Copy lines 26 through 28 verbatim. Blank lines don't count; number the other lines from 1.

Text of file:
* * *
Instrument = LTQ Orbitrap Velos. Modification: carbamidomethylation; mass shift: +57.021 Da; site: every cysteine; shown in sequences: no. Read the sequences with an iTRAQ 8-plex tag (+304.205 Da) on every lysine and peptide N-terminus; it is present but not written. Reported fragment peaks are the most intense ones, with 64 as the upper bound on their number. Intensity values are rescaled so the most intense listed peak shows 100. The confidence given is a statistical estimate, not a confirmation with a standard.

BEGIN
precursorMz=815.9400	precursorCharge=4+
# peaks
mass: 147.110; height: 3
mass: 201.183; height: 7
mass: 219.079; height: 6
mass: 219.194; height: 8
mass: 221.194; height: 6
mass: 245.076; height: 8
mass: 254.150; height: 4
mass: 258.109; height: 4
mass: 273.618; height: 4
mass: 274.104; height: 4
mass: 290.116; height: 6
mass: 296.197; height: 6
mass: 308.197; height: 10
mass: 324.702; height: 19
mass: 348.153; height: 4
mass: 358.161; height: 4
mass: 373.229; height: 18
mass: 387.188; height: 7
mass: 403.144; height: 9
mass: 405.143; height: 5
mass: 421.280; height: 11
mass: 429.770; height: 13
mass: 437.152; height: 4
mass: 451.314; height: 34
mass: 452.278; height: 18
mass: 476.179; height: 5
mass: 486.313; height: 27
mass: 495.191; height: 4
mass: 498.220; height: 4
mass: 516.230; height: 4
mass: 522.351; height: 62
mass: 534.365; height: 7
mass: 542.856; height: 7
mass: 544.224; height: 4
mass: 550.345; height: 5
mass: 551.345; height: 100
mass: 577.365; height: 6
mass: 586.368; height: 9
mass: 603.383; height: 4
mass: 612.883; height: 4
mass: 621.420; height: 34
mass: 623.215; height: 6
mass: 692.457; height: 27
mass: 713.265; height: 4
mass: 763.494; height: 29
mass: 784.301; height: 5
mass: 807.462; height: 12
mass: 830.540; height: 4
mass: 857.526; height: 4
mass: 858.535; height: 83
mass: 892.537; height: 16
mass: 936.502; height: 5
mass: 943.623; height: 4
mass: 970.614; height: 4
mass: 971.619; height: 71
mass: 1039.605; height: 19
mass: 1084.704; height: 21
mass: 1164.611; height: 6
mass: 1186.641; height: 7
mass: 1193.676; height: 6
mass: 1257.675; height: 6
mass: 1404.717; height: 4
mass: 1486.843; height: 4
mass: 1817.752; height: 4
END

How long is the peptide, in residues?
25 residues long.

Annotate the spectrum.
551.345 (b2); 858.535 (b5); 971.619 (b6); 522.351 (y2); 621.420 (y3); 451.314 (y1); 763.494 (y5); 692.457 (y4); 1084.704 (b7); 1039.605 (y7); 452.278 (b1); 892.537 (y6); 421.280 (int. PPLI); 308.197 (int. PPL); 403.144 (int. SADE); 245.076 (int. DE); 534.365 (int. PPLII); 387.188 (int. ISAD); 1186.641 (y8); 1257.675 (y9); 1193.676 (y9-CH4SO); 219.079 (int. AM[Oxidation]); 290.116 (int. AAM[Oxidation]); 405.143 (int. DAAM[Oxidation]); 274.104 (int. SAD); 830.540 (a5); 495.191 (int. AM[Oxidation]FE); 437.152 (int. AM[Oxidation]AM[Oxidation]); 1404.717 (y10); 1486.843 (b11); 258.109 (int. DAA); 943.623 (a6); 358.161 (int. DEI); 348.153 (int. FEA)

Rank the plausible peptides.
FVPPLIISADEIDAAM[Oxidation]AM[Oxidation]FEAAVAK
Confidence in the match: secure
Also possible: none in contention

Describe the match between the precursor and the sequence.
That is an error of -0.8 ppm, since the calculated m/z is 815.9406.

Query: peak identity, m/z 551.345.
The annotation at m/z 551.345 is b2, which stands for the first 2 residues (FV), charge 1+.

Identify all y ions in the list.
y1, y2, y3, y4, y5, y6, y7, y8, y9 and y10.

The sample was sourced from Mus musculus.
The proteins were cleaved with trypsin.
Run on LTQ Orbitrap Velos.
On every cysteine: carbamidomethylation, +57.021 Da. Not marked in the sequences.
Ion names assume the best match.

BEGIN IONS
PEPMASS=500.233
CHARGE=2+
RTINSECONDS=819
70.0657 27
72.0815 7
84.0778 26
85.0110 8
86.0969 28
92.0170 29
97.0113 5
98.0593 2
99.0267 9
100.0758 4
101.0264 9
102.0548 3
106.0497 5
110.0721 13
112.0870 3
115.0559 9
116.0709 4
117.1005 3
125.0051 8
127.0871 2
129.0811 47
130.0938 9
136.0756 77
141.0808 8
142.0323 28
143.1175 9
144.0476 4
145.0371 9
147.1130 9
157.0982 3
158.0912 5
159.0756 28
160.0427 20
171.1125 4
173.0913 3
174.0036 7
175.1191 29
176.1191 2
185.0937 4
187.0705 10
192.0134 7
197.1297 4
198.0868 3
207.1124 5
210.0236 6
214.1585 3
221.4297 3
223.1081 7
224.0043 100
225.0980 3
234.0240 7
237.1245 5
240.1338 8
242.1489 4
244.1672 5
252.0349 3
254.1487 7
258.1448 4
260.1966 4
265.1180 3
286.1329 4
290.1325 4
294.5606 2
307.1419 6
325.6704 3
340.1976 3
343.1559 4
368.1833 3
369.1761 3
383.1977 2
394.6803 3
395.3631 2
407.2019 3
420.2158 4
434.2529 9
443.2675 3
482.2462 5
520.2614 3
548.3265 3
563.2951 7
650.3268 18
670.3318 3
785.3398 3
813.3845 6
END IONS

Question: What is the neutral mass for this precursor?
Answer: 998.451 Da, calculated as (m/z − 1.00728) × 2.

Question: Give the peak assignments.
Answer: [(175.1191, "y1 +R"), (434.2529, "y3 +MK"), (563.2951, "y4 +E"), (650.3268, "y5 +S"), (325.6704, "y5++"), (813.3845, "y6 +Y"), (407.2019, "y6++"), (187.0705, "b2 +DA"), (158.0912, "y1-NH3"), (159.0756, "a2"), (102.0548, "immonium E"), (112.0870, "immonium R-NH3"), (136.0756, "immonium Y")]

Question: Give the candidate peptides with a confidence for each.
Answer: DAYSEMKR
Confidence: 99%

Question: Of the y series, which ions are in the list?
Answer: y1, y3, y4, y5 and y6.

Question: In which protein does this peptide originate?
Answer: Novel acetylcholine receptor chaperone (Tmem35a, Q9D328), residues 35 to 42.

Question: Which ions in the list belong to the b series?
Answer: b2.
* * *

mass: 429.770; height: 13
mass: 437.152; height: 4
mass: 451.314; height: 34